To board an airplane, Haley still needs adult accompaniment to the gate and a notarized letter from her parents. But she can break through plenty of other barriers by herself. She can send text messages from San Francisco to her home in New York, she carries her own 1,000-song soundtrack with her wherever she goes, and between the DVD library at home (more than 500 movies) and IM-ing friends, nighttime entertainment (parents permitting) is rich with possibilities.

I wonder how all this new techie bling will transform Haley, and how things will be different when she's my age. When I was 11, a sacred staple of classroom behavior was passing notes. Based on observing Haley's day-and-night interconnectedness, the very idea of using paper to communicate might cause Haley to "FOCL" (Falling Off Chair Laughing).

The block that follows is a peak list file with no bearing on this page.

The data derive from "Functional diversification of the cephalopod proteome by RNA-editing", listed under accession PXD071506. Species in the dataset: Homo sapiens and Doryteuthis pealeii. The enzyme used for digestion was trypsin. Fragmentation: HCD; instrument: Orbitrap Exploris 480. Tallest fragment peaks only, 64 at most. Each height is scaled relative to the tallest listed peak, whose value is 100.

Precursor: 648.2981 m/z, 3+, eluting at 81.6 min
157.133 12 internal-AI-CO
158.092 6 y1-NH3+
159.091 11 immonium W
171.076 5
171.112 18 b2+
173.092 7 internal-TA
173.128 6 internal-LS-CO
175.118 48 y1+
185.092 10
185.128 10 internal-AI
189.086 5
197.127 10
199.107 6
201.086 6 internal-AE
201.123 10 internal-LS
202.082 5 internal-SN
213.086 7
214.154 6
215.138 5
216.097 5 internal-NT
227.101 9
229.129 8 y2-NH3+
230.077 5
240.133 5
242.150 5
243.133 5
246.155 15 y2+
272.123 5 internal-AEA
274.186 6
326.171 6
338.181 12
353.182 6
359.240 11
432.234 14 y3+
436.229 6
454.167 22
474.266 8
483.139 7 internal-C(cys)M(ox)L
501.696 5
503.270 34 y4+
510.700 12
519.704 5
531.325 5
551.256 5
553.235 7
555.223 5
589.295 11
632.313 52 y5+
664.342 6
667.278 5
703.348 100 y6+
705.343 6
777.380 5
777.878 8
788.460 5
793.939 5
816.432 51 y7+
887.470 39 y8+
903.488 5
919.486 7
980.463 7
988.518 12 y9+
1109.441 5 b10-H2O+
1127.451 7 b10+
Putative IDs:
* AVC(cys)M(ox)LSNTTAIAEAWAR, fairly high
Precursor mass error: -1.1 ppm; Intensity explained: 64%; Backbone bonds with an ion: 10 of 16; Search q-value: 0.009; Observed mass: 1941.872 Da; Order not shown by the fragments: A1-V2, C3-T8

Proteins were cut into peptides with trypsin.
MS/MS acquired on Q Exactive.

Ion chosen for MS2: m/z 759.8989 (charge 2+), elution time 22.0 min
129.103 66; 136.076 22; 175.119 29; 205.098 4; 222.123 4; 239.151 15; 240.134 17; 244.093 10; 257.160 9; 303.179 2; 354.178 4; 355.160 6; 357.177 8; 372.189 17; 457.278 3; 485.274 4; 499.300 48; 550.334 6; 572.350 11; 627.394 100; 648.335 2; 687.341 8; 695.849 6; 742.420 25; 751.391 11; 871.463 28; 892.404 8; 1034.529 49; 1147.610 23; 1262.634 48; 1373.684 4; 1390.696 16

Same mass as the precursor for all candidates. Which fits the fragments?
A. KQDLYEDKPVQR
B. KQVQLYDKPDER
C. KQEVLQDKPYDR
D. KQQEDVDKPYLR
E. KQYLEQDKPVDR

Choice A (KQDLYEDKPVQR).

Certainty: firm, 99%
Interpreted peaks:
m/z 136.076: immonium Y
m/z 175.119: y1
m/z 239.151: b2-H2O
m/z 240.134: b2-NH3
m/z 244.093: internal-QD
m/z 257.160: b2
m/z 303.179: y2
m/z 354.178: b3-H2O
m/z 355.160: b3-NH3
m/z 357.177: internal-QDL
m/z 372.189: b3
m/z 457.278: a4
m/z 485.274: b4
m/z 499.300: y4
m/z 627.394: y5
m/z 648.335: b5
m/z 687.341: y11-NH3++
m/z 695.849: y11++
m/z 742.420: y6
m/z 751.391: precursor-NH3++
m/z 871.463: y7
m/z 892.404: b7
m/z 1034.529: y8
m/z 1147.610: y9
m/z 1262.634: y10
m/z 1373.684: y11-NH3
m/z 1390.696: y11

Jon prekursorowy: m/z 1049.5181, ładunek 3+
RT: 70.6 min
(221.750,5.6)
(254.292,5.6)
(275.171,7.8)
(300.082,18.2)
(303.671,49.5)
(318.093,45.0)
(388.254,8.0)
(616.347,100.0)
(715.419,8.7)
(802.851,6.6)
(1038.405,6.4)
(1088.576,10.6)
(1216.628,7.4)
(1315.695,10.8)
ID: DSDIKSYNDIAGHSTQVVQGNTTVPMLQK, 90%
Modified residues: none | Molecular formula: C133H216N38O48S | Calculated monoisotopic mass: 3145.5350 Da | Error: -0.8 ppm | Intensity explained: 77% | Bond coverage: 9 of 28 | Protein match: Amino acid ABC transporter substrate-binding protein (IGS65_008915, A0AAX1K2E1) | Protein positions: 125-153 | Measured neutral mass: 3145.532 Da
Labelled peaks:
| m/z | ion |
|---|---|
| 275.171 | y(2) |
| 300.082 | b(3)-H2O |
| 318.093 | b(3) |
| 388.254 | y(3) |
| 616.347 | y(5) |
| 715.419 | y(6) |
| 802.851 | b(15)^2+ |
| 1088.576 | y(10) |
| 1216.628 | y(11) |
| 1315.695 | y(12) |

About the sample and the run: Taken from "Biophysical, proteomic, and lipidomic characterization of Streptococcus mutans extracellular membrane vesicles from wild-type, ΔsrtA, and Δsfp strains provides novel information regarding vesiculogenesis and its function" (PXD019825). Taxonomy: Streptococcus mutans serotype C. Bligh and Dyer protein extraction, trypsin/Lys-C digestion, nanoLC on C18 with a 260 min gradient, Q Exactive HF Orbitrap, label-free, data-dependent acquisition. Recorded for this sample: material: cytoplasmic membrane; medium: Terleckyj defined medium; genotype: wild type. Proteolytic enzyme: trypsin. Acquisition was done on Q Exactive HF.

At any given time, late at night, far or near, messages filled with such eloquence as "RUOK," "CUL8R," and "DEGT" (Don't Even Go There), are zapped back and forth and then lost forever. "Doesn't she want to save that?" I thought. Feeling like the nostalgia police, I wanted to show her what I've saved from my youth: boxes (and boxes) of everything written to me -- notes passed in the second grade, love letters from boyfriends I'd scarcely remember otherwise, graduation cards. If messages are created only to be purged, what would Haley do when she needs to produce irrefutable documentation of who broke up with whom in the sixth grade?

In this age of broken boundaries and unbroken days, nearly every interaction is informed by some sort of technological device. I found my last job on Craigslist, where I met a woman who found her husband-to-be on Match.com. A high-school friend recently e-mailed to say she met someone on Friendster who knows me from college.